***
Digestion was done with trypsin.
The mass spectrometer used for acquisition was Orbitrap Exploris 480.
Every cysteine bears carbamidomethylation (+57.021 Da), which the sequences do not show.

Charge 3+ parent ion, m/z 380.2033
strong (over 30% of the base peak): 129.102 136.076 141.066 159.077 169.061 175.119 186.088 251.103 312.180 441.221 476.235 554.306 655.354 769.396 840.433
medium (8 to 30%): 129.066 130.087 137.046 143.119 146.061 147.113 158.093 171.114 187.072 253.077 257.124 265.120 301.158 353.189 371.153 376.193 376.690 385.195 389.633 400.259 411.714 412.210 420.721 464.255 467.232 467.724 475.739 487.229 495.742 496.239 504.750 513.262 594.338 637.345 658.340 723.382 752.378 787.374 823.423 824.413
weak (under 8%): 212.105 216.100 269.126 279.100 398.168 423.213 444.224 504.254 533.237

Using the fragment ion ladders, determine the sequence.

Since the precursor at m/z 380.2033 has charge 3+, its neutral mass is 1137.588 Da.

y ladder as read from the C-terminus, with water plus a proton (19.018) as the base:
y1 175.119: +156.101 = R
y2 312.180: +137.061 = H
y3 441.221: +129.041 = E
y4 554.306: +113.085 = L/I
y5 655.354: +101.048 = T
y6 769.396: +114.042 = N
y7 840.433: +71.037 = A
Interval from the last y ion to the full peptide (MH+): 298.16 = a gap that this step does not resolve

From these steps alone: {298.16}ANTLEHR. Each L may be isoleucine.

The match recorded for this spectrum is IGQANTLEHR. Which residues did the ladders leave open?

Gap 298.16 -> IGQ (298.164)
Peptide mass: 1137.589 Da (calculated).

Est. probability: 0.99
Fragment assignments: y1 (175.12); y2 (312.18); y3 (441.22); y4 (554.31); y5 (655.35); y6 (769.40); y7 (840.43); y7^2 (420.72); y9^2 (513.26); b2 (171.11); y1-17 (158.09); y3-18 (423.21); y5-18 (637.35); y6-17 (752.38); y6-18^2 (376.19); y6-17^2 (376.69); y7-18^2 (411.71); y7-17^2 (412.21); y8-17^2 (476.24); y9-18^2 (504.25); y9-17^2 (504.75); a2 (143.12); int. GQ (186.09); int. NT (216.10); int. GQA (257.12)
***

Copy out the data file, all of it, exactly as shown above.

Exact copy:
Digestion was done with trypsin.
The mass spectrometer used for acquisition was Orbitrap Exploris 480.
Every cysteine bears carbamidomethylation (+57.021 Da), which the sequences do not show.

Charge 3+ parent ion, m/z 380.2033
strong (over 30% of the base peak): 129.102 136.076 141.066 159.077 169.061 175.119 186.088 251.103 312.180 441.221 476.235 554.306 655.354 769.396 840.433
medium (8 to 30%): 129.066 130.087 137.046 143.119 146.061 147.113 158.093 171.114 187.072 253.077 257.124 265.120 301.158 353.189 371.153 376.193 376.690 385.195 389.633 400.259 411.714 412.210 420.721 464.255 467.232 467.724 475.739 487.229 495.742 496.239 504.750 513.262 594.338 637.345 658.340 723.382 752.378 787.374 823.423 824.413
weak (under 8%): 212.105 216.100 269.126 279.100 398.168 423.213 444.224 504.254 533.237

Using the fragment ion ladders, determine the sequence.

Since the precursor at m/z 380.2033 has charge 3+, its neutral mass is 1137.588 Da.

y ladder as read from the C-terminus, with water plus a proton (19.018) as the base:
y1 175.119: +156.101 = R
y2 312.180: +137.061 = H
y3 441.221: +129.041 = E
y4 554.306: +113.085 = L/I
y5 655.354: +101.048 = T
y6 769.396: +114.042 = N
y7 840.433: +71.037 = A
Interval from the last y ion to the full peptide (MH+): 298.16 = a gap that this step does not resolve

From these steps alone: {298.16}ANTLEHR. Each L may be isoleucine.

The match recorded for this spectrum is IGQANTLEHR. Which residues did the ladders leave open?

Gap 298.16 -> IGQ (298.164)
Peptide mass: 1137.589 Da (calculated).

Est. probability: 0.99
Fragment assignments: y1 (175.12); y2 (312.18); y3 (441.22); y4 (554.31); y5 (655.35); y6 (769.40); y7 (840.43); y7^2 (420.72); y9^2 (513.26); b2 (171.11); y1-17 (158.09); y3-18 (423.21); y5-18 (637.35); y6-17 (752.38); y6-18^2 (376.19); y6-17^2 (376.69); y7-18^2 (411.71); y7-17^2 (412.21); y8-17^2 (476.24); y9-18^2 (504.25); y9-17^2 (504.75); a2 (143.12); int. GQ (186.09); int. NT (216.10); int. GQA (257.12)